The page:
The Myth of the Social Media Crisis

rodents of unusual size and social media crises

“Rodents of Unusual Size and social media crises? I don’t believe they exist.”

“How would you handle a crisis in social media?”

I was sitting across from an interviewer and had been handling the quick onslaught of questions coming at me with wit and grace, if I say so myself. I paused at this one though because, like Rodents of Unusual Size, I don’t believe crises in social media exist.

That’s not to dismiss the very real damage to a company that can happen in social media channels, but it’s misleading to consider them “social media crises.” Just as a Band-Aid won’t fix a broken arm, correctly identifying the problem is the key to fixing it.

So when your bad news goes viral, the exact time when you wish it wouldn’t, remember two things:

1. It’s not a social media crisis, it’s a brand crisis. Customers use social media channels to get attention for the same reason you do: it’s public and easy to share. It gets lots of attention. The wider the audience the more it can affect brand perception. Negative brand perception creates real losses in sales and customer loyalty, and increases costs in the scramble to undo the damage. What happens on Twitter doesn’t stay on Twitter.

2. It’s not a crisis, it’s an opportunity. This sounds like something you’d read on a motivational poster next to a photo of a mountain or a field of flowers or a knight in shining armor being eaten by a dragon, right? It’s hard to see a silver lining when the tweets are fast and furious, but changing your outlook can make a real difference. Suddenly you’ve gone from a fear-and-dread-filled crisis that must be handled and squelched into an urgent and unexpected opportunity to solve a problem and be a hero. Keep in mind that when the spotlight is on you for something negative, they’ll all be watching when you knock it out of the park.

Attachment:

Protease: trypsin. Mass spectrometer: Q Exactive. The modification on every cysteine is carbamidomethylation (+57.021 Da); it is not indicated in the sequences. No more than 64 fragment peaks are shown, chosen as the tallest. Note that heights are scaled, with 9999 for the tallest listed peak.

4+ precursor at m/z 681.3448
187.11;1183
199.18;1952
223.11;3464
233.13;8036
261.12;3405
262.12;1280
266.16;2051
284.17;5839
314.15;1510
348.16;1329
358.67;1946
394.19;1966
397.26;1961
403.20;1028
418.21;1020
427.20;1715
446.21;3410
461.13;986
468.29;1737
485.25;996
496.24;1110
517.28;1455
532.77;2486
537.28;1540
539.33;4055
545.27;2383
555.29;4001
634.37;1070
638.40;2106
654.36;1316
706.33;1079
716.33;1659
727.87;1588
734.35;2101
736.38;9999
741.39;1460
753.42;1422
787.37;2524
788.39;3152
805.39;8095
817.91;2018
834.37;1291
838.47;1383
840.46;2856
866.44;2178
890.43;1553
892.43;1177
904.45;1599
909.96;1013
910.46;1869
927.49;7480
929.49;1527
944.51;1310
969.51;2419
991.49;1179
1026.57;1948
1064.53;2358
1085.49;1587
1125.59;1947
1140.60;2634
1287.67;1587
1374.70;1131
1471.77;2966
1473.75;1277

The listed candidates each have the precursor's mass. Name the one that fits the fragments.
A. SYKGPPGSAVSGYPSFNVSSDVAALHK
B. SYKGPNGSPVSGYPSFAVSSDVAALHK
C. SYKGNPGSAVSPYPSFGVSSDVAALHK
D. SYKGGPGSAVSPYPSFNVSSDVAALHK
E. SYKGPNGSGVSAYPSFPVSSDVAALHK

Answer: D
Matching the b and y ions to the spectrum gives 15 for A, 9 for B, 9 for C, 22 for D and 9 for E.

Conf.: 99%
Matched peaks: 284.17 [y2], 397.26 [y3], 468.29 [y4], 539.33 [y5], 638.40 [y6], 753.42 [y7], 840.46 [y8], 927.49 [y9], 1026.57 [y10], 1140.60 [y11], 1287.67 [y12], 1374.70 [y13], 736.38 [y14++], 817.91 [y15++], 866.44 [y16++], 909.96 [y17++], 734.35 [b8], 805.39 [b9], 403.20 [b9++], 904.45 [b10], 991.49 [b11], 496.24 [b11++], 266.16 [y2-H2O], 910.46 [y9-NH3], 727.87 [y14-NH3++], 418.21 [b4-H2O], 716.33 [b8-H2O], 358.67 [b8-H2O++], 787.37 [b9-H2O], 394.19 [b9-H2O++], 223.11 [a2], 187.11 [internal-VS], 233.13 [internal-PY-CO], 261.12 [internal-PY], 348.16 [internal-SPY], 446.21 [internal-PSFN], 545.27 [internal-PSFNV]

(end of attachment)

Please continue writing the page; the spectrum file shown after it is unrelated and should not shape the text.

When I worked at an online-only financial institution, a website crash meant much more than a disruption in service. It damaged the trust our customers placed in us and made potential customers wary of using our service, and it almost always came to our attention first via social media. To turn the crisis into opportunity I followed the four F’s:  (no, you dirty bird, that’s not one of them.)

  • Find the problem. It may be playing itself out on Facebook, but the problem likely doesn’t have anything to do with Facebook. Get to the bottom of what the issue really is and if it takes a little research, give a response before the fix is ready. “I’m looking into this and will update you as soon as I have more information.” is not a solution, but it sends the message that I’m listening and take matters like this seriously.
  • Fix the problem. I may not always be able to give the customer exactly what they’re asking for, so I’ll find alternative ways that directly solve the problem. For the guy trying to pay his bills on payday, the problem isn’t that the website is down but that he needs a way to pay those bills. Can he do that over the phone with customer service? Can I direct him to use the gas company’s website instead of waiting for online bill pay to come back up?
  • Fill in your colleagues. When the problem is being identified and fixed, I’m in a constant communication loop between IT and customer service, making sure we all have the same knowledge of timelines for resolution and language to use. Once it’s fixed my next stop is marketing so they can watch for dips or bumps in brand sentiment. Then it’s back to IT and customer service to get tips for how to do it better or different in the future. An email summary to department heads and an update to the Opportunity Communication Plan is the final step in keeping everyone in the loop.